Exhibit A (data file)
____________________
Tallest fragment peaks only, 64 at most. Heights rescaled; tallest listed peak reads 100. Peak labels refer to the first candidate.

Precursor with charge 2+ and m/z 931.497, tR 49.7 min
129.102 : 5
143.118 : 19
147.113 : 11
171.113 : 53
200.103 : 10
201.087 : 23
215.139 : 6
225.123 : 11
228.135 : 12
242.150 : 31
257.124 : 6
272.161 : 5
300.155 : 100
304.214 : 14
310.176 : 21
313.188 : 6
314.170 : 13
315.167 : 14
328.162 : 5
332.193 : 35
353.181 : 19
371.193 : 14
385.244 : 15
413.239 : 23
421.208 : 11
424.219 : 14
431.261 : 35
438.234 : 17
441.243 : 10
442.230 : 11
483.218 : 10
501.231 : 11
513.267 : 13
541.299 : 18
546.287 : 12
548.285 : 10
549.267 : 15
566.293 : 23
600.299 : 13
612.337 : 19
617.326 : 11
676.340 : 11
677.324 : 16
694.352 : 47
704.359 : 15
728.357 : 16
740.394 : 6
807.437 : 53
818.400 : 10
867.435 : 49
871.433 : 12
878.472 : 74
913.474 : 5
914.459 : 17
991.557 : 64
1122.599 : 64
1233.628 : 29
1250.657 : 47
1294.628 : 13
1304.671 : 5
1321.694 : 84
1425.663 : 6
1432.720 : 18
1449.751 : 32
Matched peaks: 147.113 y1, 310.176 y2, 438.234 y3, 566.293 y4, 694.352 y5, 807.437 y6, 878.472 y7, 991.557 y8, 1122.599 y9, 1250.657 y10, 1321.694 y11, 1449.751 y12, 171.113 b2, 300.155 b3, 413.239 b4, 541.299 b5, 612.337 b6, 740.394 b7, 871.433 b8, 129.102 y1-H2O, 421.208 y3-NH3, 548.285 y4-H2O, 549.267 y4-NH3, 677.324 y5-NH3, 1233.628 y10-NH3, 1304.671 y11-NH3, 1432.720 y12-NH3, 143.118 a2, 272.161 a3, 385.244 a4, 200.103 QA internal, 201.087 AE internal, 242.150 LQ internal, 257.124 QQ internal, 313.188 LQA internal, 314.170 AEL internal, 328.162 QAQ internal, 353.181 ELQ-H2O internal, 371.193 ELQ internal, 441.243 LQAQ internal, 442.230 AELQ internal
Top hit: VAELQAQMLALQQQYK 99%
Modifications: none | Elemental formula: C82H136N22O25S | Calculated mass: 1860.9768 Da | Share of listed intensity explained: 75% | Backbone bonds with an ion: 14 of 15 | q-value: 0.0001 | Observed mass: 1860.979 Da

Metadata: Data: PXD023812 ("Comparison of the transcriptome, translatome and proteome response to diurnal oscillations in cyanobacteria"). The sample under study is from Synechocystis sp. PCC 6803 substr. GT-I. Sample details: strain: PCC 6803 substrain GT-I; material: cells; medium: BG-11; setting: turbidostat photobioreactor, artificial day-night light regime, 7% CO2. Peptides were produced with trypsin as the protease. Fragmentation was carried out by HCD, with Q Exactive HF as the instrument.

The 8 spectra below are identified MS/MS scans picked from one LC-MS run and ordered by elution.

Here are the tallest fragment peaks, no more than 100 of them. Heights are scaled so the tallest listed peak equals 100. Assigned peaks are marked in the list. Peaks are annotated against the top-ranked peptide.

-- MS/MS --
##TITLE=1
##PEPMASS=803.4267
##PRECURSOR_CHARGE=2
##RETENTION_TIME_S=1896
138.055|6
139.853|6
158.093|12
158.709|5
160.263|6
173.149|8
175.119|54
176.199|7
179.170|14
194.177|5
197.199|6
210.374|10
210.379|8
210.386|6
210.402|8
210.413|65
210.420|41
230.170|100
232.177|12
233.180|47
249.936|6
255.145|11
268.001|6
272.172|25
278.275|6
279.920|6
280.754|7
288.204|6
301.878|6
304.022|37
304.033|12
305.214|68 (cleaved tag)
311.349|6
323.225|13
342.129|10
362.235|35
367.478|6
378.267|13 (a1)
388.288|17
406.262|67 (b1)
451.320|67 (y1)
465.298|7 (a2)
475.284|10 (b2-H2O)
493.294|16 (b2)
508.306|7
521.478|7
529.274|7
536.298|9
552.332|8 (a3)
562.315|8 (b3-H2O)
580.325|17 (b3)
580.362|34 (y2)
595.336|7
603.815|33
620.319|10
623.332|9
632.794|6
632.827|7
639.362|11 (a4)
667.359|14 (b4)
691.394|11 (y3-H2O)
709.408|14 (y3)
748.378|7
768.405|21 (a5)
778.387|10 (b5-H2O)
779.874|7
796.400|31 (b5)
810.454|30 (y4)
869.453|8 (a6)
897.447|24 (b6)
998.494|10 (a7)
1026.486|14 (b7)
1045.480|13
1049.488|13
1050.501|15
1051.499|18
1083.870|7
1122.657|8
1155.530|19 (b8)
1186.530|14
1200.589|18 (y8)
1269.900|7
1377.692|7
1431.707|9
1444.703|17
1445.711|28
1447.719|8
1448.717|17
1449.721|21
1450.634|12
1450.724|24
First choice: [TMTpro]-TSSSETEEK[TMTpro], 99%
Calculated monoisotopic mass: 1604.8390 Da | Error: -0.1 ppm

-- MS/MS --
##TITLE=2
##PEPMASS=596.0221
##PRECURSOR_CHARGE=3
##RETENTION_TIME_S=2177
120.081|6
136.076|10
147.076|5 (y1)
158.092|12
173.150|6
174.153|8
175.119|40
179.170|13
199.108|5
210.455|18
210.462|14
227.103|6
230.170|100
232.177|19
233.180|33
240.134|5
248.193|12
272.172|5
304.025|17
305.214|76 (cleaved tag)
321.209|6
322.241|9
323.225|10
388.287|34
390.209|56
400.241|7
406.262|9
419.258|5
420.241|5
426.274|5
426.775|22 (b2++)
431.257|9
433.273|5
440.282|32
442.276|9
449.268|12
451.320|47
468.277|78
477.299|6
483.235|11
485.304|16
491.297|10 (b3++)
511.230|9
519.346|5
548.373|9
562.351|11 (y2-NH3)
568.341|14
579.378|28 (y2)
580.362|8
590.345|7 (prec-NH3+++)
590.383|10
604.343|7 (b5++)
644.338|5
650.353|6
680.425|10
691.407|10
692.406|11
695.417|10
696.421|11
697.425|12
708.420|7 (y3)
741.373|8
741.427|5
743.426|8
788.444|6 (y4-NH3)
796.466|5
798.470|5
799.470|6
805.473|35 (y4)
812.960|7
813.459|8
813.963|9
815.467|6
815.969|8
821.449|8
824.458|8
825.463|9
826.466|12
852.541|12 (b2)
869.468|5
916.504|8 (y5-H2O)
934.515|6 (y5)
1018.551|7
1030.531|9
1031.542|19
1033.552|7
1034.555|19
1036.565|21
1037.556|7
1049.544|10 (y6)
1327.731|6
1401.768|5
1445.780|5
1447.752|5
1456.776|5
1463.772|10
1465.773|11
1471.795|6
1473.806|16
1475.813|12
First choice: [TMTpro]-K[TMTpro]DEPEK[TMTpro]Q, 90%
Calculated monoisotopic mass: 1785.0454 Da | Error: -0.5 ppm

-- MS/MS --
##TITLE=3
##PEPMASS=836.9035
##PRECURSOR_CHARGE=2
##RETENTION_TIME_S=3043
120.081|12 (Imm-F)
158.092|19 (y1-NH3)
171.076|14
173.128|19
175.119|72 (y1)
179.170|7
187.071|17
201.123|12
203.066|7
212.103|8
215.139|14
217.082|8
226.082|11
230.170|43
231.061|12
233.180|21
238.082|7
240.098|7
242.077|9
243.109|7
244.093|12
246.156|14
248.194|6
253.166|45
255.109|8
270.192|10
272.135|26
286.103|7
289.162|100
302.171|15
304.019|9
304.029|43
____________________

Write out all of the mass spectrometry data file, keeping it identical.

Tallest fragment peaks only, 64 at most. Heights rescaled; tallest listed peak reads 100. Peak labels refer to the first candidate.

Precursor with charge 2+ and m/z 931.497, tR 49.7 min
129.102 : 5
143.118 : 19
147.113 : 11
171.113 : 53
200.103 : 10
201.087 : 23
215.139 : 6
225.123 : 11
228.135 : 12
242.150 : 31
257.124 : 6
272.161 : 5
300.155 : 100
304.214 : 14
310.176 : 21
313.188 : 6
314.170 : 13
315.167 : 14
328.162 : 5
332.193 : 35
353.181 : 19
371.193 : 14
385.244 : 15
413.239 : 23
421.208 : 11
424.219 : 14
431.261 : 35
438.234 : 17
441.243 : 10
442.230 : 11
483.218 : 10
501.231 : 11
513.267 : 13
541.299 : 18
546.287 : 12
548.285 : 10
549.267 : 15
566.293 : 23
600.299 : 13
612.337 : 19
617.326 : 11
676.340 : 11
677.324 : 16
694.352 : 47
704.359 : 15
728.357 : 16
740.394 : 6
807.437 : 53
818.400 : 10
867.435 : 49
871.433 : 12
878.472 : 74
913.474 : 5
914.459 : 17
991.557 : 64
1122.599 : 64
1233.628 : 29
1250.657 : 47
1294.628 : 13
1304.671 : 5
1321.694 : 84
1425.663 : 6
1432.720 : 18
1449.751 : 32
Matched peaks: 147.113 y1, 310.176 y2, 438.234 y3, 566.293 y4, 694.352 y5, 807.437 y6, 878.472 y7, 991.557 y8, 1122.599 y9, 1250.657 y10, 1321.694 y11, 1449.751 y12, 171.113 b2, 300.155 b3, 413.239 b4, 541.299 b5, 612.337 b6, 740.394 b7, 871.433 b8, 129.102 y1-H2O, 421.208 y3-NH3, 548.285 y4-H2O, 549.267 y4-NH3, 677.324 y5-NH3, 1233.628 y10-NH3, 1304.671 y11-NH3, 1432.720 y12-NH3, 143.118 a2, 272.161 a3, 385.244 a4, 200.103 QA internal, 201.087 AE internal, 242.150 LQ internal, 257.124 QQ internal, 313.188 LQA internal, 314.170 AEL internal, 328.162 QAQ internal, 353.181 ELQ-H2O internal, 371.193 ELQ internal, 441.243 LQAQ internal, 442.230 AELQ internal
Top hit: VAELQAQMLALQQQYK 99%
Modifications: none | Elemental formula: C82H136N22O25S | Calculated mass: 1860.9768 Da | Share of listed intensity explained: 75% | Backbone bonds with an ion: 14 of 15 | q-value: 0.0001 | Observed mass: 1860.979 Da

Metadata: Data: PXD023812 ("Comparison of the transcriptome, translatome and proteome response to diurnal oscillations in cyanobacteria"). The sample under study is from Synechocystis sp. PCC 6803 substr. GT-I. Sample details: strain: PCC 6803 substrain GT-I; material: cells; medium: BG-11; setting: turbidostat photobioreactor, artificial day-night light regime, 7% CO2. Peptides were produced with trypsin as the protease. Fragmentation was carried out by HCD, with Q Exactive HF as the instrument.

The 8 spectra below are identified MS/MS scans picked from one LC-MS run and ordered by elution.

Here are the tallest fragment peaks, no more than 100 of them. Heights are scaled so the tallest listed peak equals 100. Assigned peaks are marked in the list. Peaks are annotated against the top-ranked peptide.

-- MS/MS --
##TITLE=1
##PEPMASS=803.4267
##PRECURSOR_CHARGE=2
##RETENTION_TIME_S=1896
138.055|6
139.853|6
158.093|12
158.709|5
160.263|6
173.149|8
175.119|54
176.199|7
179.170|14
194.177|5
197.199|6
210.374|10
210.379|8
210.386|6
210.402|8
210.413|65
210.420|41
230.170|100
232.177|12
233.180|47
249.936|6
255.145|11
268.001|6
272.172|25
278.275|6
279.920|6
280.754|7
288.204|6
301.878|6
304.022|37
304.033|12
305.214|68 (cleaved tag)
311.349|6
323.225|13
342.129|10
362.235|35
367.478|6
378.267|13 (a1)
388.288|17
406.262|67 (b1)
451.320|67 (y1)
465.298|7 (a2)
475.284|10 (b2-H2O)
493.294|16 (b2)
508.306|7
521.478|7
529.274|7
536.298|9
552.332|8 (a3)
562.315|8 (b3-H2O)
580.325|17 (b3)
580.362|34 (y2)
595.336|7
603.815|33
620.319|10
623.332|9
632.794|6
632.827|7
639.362|11 (a4)
667.359|14 (b4)
691.394|11 (y3-H2O)
709.408|14 (y3)
748.378|7
768.405|21 (a5)
778.387|10 (b5-H2O)
779.874|7
796.400|31 (b5)
810.454|30 (y4)
869.453|8 (a6)
897.447|24 (b6)
998.494|10 (a7)
1026.486|14 (b7)
1045.480|13
1049.488|13
1050.501|15
1051.499|18
1083.870|7
1122.657|8
1155.530|19 (b8)
1186.530|14
1200.589|18 (y8)
1269.900|7
1377.692|7
1431.707|9
1444.703|17
1445.711|28
1447.719|8
1448.717|17
1449.721|21
1450.634|12
1450.724|24
First choice: [TMTpro]-TSSSETEEK[TMTpro], 99%
Calculated monoisotopic mass: 1604.8390 Da | Error: -0.1 ppm

-- MS/MS --
##TITLE=2
##PEPMASS=596.0221
##PRECURSOR_CHARGE=3
##RETENTION_TIME_S=2177
120.081|6
136.076|10
147.076|5 (y1)
158.092|12
173.150|6
174.153|8
175.119|40
179.170|13
199.108|5
210.455|18
210.462|14
227.103|6
230.170|100
232.177|19
233.180|33
240.134|5
248.193|12
272.172|5
304.025|17
305.214|76 (cleaved tag)
321.209|6
322.241|9
323.225|10
388.287|34
390.209|56
400.241|7
406.262|9
419.258|5
420.241|5
426.274|5
426.775|22 (b2++)
431.257|9
433.273|5
440.282|32
442.276|9
449.268|12
451.320|47
468.277|78
477.299|6
483.235|11
485.304|16
491.297|10 (b3++)
511.230|9
519.346|5
548.373|9
562.351|11 (y2-NH3)
568.341|14
579.378|28 (y2)
580.362|8
590.345|7 (prec-NH3+++)
590.383|10
604.343|7 (b5++)
644.338|5
650.353|6
680.425|10
691.407|10
692.406|11
695.417|10
696.421|11
697.425|12
708.420|7 (y3)
741.373|8
741.427|5
743.426|8
788.444|6 (y4-NH3)
796.466|5
798.470|5
799.470|6
805.473|35 (y4)
812.960|7
813.459|8
813.963|9
815.467|6
815.969|8
821.449|8
824.458|8
825.463|9
826.466|12
852.541|12 (b2)
869.468|5
916.504|8 (y5-H2O)
934.515|6 (y5)
1018.551|7
1030.531|9
1031.542|19
1033.552|7
1034.555|19
1036.565|21
1037.556|7
1049.544|10 (y6)
1327.731|6
1401.768|5
1445.780|5
1447.752|5
1456.776|5
1463.772|10
1465.773|11
1471.795|6
1473.806|16
1475.813|12
First choice: [TMTpro]-K[TMTpro]DEPEK[TMTpro]Q, 90%
Calculated monoisotopic mass: 1785.0454 Da | Error: -0.5 ppm

-- MS/MS --
##TITLE=3
##PEPMASS=836.9035
##PRECURSOR_CHARGE=2
##RETENTION_TIME_S=3043
120.081|12 (Imm-F)
158.092|19 (y1-NH3)
171.076|14
173.128|19
175.119|72 (y1)
179.170|7
187.071|17
201.123|12
203.066|7
212.103|8
215.139|14
217.082|8
226.082|11
230.170|43
231.061|12
233.180|21
238.082|7
240.098|7
242.077|9
243.109|7
244.093|12
246.156|14
248.194|6
253.166|45
255.109|8
270.192|10
272.135|26
286.103|7
289.162|100
302.171|15
304.019|9
304.029|43